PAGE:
It’s “by far and away the largest renewable energy scheme of its kind in the UK”… and has been bolstered by a £160m investment from Dutch firm Maas Capital.

It’s a charitable move by the U.K. government that I hope successfully sees the light of day (pun entirely intended).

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North African Solar Farm To Light Up Europe

Solar farms are becoming a country staple. They exist in China, in the playful shape of a panda. You’ll also find them in the Middle East. What we haven’t seen is a solar farm from one continent hooked up to another. Now, a solar farm in Africa may be lighting up Europe.

Tunisia-based TuNur filed a request in the North African country to export 4.5 gigawatts of solar energy to Europe, enough to power 5 million homes or 7 million electric cars.

If my understanding is correct, we now have the technology to import power from other countries. Way to drop a bomb, TuNur! The project is also moving at a fast pace. By 2020, it will connect solar plants in Tunisia with Italy and France.

This link will form part of the EU’s Project of Common Interest plan, which funds infrastructure developments that benefit the EU as a whole.

Vital to the success of the project is cost — reducing rates per megawatt hour. That and a number of border disputes. Despite the struggle, supporters of the project remain hopeful for energy cooperation.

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Royal Family Plans For Waste-Reduction At Palace

In the war against plastic, the U.K. is proving itself to be a leading champion. Its ban on cosmetic microbeads and large-scale installation of water fountains is doing wonders for the nation. Now, Queen Elizabeth is taking her own measures against waste, phasing out plastic straws and bottles in all royal estates.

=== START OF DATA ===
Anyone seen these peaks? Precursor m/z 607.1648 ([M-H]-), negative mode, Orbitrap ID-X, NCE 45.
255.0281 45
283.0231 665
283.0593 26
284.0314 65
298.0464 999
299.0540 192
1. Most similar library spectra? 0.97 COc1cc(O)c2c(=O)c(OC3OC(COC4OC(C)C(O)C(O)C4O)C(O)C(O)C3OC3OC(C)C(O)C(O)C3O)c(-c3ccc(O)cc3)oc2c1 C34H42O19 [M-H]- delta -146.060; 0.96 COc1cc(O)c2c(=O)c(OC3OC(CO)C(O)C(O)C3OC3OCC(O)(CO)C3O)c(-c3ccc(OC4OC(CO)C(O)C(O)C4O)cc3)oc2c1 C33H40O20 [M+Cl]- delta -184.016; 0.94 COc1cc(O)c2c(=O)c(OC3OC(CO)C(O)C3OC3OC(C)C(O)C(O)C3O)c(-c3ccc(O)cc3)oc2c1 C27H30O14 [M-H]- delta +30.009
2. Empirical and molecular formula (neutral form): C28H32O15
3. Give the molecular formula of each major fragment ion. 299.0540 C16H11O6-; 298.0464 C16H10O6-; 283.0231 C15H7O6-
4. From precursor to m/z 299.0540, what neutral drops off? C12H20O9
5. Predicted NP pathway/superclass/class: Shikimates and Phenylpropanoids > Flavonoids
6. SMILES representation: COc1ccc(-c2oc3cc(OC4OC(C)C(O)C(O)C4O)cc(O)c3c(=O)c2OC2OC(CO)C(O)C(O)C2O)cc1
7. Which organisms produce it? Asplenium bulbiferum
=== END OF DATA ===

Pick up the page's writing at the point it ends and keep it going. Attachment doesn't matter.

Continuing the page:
A palace spokesman told the press that there was a “strong desire to tackle the issue” at the highest levels. “Across the organisation, the Royal Household is committed to reducing its environmental impact,” he said.

On top of its plastic wipe-out, the palace itself is getting a green makeover. Solar panels will line its lush gardens, and the building will sport more efficient energy and composting systems. With 300 million tons of trash a year making their way into tranquil oceans, the Royals aren’t a family to be stagnant about it.

Prince Charles has delivered several speeches about damage to the oceans… he warned of an “escalating ecological and human disaster” from refuse in the seas. Charles and Dame Ellen MacArthur… offer a million-dollar cash prize to anyone with a great idea for keeping garbage out of the ocean.